If there is magic on this planet, it is in water. Loren Eiseley, in “The Flow of the River”, The Immense Journey.

Water is already a limiting resource in many areas of the world, and has been so throughout human history. The earliest civilizations of Mesopotamia such as Sumeria most likely crumbled due to water shortages, specifically salinization of irrigated fields that caused food shortages, and the armed conflicts that ensued (see “Water Conflict Chronology”, Gleick, 2008).

Little [1] gives an example that provides a clear contrast between the sustainable approach and “business as usual”. When farmers in Garden City, Kansas learned from state and federal geologists in the late 1960’s that the water they were pumping was geologic water and would soon run out, they responded in two distinct ways. Most purchased more pumps and began pumping faster. Others like Rodger Funk chose to change their farming methods in order to conserve water and keep their farms viable when the groundwater ran out. Funk started using methods like no-till agriculture, and planted crops like wheat and grain sorghum that required less water. The goal was to rely only on rainwater by capturing and using all rainfall, which averages 18 inches in southwestern Kansas.

In his article “How Much is Clean Water Worth”, Jim Morrison [2] makes clear that investments in water conservation and in preserving ecosystems that provide fresh water pay for themselves. In the field of ecological economics, ecosystems are capital assets because they provide services such as clean water. For example, New York City relies on the Catskill Mountains to the north to provide fresh water. It was cheaper for NYC to preserve that ecosystem by spending $1.3 billion on upstate sewage treatment plants than it would have been to build a filtration plant in the city for $6-8 billion and operate it for $350-400 million per year. Thus, the value of the water that the Catskills provides is easily hundreds of millions, if not billions of dollars per year. The Catskills provide other ecosystem services such as flood control, food, and shelter, in addition to its scenic beauty and the recreation activities it provides such as trout fishing, both of which bring in lots of tourism dollars to the area. Another excellent example that Morrison [2] provides is the restoration of the Napa River in Napa, California to its original floodplain to reduce flooding. This project cost only $250 million, but it saved an estimated $1.6 billion in flood damage repair costs over the next century. And within one year of restoration, flood insurance rates dropped 20% and real estate prices rose 20%. There are many examples like this that illustrate that taking the soft path and relying on nature to provide ecosystem services is not only cost effective but preserves the beauty of nature.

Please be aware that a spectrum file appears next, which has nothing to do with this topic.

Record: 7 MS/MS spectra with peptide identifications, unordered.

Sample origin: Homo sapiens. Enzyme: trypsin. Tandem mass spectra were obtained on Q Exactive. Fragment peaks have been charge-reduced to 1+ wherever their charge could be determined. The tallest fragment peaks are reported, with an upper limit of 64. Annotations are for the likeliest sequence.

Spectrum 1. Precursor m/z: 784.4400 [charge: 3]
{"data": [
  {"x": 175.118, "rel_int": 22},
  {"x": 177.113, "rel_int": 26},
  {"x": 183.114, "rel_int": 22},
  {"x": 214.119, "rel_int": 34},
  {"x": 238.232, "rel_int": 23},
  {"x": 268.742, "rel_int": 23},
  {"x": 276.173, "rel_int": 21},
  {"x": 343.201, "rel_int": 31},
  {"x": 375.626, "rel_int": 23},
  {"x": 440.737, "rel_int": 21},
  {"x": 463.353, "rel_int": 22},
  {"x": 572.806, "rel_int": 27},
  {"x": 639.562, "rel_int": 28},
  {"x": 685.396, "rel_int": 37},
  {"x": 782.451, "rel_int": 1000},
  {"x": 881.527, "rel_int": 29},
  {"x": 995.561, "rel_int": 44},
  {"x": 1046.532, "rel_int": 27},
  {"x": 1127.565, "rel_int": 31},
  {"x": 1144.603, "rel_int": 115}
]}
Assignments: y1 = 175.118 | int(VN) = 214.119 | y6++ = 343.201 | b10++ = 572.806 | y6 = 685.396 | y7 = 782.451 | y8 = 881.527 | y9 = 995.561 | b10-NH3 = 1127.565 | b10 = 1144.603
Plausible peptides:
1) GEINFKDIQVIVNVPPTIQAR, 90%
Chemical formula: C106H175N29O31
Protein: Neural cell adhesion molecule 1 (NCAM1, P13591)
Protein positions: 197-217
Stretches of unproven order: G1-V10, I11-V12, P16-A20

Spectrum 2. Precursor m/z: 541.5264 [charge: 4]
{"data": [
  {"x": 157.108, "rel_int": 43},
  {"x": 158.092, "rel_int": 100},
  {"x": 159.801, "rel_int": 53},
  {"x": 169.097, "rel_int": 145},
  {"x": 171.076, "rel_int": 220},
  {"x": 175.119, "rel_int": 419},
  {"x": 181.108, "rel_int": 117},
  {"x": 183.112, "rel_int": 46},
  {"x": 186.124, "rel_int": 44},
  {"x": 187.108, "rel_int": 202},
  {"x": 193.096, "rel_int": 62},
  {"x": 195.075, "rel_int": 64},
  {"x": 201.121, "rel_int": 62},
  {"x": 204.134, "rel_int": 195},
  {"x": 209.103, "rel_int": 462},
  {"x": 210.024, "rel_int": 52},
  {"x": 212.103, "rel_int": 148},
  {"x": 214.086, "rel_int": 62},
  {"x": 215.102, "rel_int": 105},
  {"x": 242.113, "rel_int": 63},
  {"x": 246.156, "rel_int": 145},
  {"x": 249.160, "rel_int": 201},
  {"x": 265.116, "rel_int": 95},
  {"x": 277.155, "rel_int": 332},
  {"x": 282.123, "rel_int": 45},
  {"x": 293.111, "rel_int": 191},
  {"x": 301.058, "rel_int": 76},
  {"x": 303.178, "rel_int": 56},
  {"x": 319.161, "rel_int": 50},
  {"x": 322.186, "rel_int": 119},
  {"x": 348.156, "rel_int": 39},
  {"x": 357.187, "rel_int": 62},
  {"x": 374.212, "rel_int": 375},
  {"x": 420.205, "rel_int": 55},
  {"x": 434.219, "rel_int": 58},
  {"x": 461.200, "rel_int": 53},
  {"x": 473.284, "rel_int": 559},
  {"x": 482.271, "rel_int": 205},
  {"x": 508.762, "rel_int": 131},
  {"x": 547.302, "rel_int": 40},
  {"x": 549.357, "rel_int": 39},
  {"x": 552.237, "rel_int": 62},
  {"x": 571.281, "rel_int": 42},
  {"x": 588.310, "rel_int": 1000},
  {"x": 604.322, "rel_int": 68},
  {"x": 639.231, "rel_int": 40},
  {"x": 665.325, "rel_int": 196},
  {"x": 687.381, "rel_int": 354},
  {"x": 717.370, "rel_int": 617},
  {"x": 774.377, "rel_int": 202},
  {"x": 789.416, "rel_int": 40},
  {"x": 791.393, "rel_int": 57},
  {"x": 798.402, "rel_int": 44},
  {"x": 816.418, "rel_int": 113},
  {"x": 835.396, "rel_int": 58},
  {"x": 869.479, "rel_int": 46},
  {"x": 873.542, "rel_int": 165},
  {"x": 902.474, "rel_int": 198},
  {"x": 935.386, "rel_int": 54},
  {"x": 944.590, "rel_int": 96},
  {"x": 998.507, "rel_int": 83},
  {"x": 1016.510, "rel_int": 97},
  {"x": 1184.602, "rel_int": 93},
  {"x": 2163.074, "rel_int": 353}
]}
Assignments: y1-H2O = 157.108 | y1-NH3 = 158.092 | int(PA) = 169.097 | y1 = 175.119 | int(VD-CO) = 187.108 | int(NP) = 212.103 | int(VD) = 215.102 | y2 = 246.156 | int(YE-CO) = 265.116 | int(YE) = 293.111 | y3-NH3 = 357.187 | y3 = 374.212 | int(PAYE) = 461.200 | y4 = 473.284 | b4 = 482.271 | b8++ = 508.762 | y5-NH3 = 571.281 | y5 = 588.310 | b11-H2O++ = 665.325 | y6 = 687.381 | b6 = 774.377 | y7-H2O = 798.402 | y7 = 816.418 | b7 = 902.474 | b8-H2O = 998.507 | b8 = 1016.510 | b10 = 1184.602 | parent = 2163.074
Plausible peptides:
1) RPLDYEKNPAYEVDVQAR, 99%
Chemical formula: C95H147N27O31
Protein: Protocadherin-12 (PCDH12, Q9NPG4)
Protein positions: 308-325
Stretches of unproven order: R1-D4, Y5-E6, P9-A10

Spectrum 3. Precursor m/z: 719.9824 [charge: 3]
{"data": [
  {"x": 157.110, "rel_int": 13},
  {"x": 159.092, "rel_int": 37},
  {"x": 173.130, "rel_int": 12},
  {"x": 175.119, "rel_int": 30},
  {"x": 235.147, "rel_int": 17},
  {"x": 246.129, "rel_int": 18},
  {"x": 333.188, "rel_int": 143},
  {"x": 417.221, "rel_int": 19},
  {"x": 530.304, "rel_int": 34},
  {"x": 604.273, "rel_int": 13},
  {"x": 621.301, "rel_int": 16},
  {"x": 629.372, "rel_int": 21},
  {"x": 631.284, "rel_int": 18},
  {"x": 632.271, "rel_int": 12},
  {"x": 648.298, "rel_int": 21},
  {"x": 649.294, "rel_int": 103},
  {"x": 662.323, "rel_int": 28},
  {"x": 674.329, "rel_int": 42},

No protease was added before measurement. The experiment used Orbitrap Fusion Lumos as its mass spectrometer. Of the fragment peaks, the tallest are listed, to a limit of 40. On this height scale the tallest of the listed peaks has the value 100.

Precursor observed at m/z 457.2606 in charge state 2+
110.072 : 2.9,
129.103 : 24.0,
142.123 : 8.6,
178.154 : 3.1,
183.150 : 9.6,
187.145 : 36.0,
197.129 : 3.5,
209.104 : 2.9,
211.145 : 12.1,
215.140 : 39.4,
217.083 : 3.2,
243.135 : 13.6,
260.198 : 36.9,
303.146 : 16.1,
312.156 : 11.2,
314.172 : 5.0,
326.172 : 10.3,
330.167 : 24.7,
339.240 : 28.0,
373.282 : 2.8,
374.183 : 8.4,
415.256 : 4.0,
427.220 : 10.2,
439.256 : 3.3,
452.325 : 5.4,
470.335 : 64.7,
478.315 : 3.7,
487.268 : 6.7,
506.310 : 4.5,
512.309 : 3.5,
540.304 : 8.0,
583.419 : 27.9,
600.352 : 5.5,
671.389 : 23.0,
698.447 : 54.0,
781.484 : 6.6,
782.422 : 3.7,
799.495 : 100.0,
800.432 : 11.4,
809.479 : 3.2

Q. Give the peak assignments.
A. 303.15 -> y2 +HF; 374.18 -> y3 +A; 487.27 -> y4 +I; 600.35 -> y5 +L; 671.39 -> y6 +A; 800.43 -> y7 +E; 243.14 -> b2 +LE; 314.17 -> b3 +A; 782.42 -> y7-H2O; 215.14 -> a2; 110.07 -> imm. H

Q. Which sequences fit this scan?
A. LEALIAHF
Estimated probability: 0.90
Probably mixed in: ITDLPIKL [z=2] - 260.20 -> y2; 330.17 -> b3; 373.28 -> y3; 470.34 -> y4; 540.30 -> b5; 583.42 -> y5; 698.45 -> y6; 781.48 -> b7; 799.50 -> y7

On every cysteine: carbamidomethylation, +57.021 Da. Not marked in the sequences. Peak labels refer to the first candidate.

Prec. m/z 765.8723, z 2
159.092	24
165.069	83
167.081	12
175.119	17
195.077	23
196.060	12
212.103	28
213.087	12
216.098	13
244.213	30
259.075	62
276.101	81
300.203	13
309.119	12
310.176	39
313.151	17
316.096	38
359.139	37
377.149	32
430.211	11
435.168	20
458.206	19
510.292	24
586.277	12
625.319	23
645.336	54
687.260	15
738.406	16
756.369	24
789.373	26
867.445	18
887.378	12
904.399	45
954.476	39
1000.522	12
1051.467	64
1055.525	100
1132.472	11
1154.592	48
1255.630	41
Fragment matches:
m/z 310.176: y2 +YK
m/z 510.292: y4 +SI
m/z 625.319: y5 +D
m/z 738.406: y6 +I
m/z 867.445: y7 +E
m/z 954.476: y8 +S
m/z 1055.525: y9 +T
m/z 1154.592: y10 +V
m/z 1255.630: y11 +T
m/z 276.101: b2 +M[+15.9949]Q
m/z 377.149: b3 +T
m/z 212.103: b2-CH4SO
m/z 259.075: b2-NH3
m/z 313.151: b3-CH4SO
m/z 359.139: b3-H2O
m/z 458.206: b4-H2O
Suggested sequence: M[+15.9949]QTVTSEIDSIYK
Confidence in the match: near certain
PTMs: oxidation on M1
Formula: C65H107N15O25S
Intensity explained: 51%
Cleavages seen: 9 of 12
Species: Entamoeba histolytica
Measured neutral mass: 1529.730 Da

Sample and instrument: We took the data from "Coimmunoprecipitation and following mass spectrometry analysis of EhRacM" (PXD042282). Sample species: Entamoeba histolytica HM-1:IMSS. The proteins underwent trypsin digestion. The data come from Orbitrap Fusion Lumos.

The movie “Flow” [3] describes the problems of water exploitation by multinational corporations and the privatization of water supplies in developing countries. Since water-borne diseases are the leading killer of children less than 5 years old in the developing world, efforts to provide clean water in these countries should be a top priority. What is the best approach? Since water is essential for survival, we must consider access to clean drinking water a fundamental right. The chosen approach must therefore guarantee access to all. It is this one essential requirement that seems to have been overlooked in efforts to privatize water supply in countries like Bolivia. The World Bank pressured the government of Bolivia (which is deeply in debt to the World Bank) to privatize their water, which they did in 1999. Although the agreement was for the multinational corporation Suez to provide universal access to water, they neglected to provide water to the poorest citizens. Civil demonstrations turned into riots, and in 2007 the government rescinded their contract with Suez and returned the water to the people. In other countries like South Africa, even the poorest of the poor are required to pay for their water; when they cannot afford to pay, they are forced to steal water or drink unsafe water, which often leads to death.